The Ocean at the End of the Lane
Sussex, England. A middle-aged man returns to his childhood home to attend a funeral. Although the house he lived in is long gone, he is drawn to the farm at the end of the road, where, when he was seven, he encountered a most remarkable girl, Lettie Hempstock, and her mother and grandmother. He hasn’t thought of Lettie in decades, and yet as he sits by the pond (a pond that she’d claimed was an ocean) behind the ramshackle old farmhouse, the unremembered past comes flooding back. And it is a past too strange, too frightening, too dangerous to have happened to anyone, let alone a small boy.
Forty years earlier, a man committed suicide in a stolen car at this farm at the end of the road. Like a fuse on a firework, his death lit a touchpaper and resonated in unimaginable ways. The darkness was unleashed, something scary and thoroughly incomprehensible to a little boy. And Lettie—magical, comforting, wise beyond her years—promised to protect him, no matter what.
A groundbreaking work from a master, The Ocean at the End of the Lane is told with a rare understanding of all that makes us human, and shows the power of stories to reveal and shelter us from the darkness inside and out. It is a stirring, terrifying, and elegiac fable as delicate as a butterfly’s wing and as menacing as a knife in the dark.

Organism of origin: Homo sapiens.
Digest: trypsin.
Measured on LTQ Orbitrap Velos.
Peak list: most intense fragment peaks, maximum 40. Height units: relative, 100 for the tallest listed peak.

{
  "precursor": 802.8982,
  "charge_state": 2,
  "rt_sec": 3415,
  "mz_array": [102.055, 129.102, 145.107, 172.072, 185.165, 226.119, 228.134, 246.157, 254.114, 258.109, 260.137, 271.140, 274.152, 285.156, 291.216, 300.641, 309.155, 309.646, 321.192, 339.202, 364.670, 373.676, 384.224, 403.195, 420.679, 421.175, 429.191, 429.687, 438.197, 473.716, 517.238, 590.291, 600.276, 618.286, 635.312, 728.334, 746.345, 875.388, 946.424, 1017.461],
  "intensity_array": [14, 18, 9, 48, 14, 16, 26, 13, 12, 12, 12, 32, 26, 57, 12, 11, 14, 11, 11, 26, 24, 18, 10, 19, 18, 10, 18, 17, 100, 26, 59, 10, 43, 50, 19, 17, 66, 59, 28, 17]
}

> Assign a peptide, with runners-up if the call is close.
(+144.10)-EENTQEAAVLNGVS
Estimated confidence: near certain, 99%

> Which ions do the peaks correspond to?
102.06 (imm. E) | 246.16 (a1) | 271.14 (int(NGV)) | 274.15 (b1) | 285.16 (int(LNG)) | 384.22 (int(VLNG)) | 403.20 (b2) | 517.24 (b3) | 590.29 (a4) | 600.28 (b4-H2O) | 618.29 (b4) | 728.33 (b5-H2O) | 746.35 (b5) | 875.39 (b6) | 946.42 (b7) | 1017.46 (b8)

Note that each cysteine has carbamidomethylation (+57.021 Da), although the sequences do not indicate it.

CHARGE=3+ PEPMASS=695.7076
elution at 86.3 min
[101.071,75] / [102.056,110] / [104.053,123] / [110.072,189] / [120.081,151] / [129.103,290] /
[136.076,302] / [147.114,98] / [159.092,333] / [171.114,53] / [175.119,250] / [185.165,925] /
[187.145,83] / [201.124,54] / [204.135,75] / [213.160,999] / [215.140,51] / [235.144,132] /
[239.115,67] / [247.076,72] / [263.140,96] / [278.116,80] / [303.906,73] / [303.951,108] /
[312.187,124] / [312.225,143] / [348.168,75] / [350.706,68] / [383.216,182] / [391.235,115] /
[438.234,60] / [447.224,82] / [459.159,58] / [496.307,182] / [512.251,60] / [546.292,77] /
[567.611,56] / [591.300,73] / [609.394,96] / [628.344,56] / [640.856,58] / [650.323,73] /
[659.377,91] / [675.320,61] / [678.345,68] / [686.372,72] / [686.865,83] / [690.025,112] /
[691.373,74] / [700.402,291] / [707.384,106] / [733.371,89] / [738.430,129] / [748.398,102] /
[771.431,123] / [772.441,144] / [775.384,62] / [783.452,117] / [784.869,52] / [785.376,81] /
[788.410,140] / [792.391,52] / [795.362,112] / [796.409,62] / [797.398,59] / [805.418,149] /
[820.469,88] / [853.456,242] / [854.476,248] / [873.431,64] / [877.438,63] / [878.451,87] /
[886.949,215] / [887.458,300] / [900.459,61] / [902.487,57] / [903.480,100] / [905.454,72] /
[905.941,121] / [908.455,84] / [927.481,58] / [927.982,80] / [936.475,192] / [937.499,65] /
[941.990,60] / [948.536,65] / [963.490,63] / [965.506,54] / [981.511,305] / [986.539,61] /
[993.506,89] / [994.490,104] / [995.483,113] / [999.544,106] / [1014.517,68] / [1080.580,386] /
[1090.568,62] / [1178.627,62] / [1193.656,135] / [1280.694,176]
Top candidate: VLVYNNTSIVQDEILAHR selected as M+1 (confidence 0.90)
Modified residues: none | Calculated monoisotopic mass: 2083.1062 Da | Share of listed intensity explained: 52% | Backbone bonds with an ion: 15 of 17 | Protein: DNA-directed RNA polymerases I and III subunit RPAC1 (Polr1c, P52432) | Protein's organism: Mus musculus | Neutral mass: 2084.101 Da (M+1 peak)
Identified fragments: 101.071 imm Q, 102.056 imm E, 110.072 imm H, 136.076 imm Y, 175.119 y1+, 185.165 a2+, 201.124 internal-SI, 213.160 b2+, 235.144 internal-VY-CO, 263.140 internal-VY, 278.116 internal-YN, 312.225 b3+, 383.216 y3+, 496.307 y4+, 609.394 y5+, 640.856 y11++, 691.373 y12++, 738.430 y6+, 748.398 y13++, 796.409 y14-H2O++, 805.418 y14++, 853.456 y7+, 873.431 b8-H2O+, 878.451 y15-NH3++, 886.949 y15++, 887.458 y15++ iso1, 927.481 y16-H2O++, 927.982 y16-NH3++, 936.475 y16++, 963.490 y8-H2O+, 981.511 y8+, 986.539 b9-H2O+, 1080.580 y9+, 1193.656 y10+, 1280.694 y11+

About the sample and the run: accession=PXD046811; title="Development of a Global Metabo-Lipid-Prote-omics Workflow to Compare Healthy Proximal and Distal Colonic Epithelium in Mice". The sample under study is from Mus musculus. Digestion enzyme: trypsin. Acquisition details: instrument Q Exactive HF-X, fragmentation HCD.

Let me just start of by saying that this was the first book by Neil Gaiman that I’ve ever read, after hearing a lot of praise for this author. And I have to say that I was a bit apprehensive at first, because reading this book might just have lead to a giant letdown. Thank the stars that it didn’t! I really truly enjoyed this book and it has me completely convinced about Neil Gaiman’s prowess as an author. I will definitely make work of reading his other books.
The story of the Ocean at the End of the Lane is a great one, because it speaks to the imagination in an entirely new way for me. I haven’t read much adult fiction before that had a magical spin to it, and now that I have I don’t know how I’ve lived this long without it.
Neil Gaiman is great at writing enticing prose because I just wanted to keep reading this book until I finished it in one fell swoop (and I did). Even though I had no clue what this book was about before I started reading it, I was immediately intrigued by the story.
One of the things I enjoyed most about this book was the perspective from which it was being told. Reading an adult book written from the perspective of a child is very interesting. Another lovely thing about this book is the characters in it, each with their own gems of wisdom in the book. There were just so many quotable things in this book, not just for their beauty but also for their wisdom.
I loved that this book was just shy of 200 pages because that was just how many pages it took to tell this story. It never felt awkwardly stretched or squeezed to a certain amount of pages.
“Adults follow paths. Children explore. Adults are content to walk the same way, hundreds of times, or thousands; perhaps it never occurs to adults to step off the paths, to creep beneath rhododendrons, to find the spaces between fences. I was a child, which meant that I knew a dozen different ways of getting out of our property and into the lane, ways that would not involve walking down our drive.”
― Neil Gaiman, The Ocean at the End of the Lane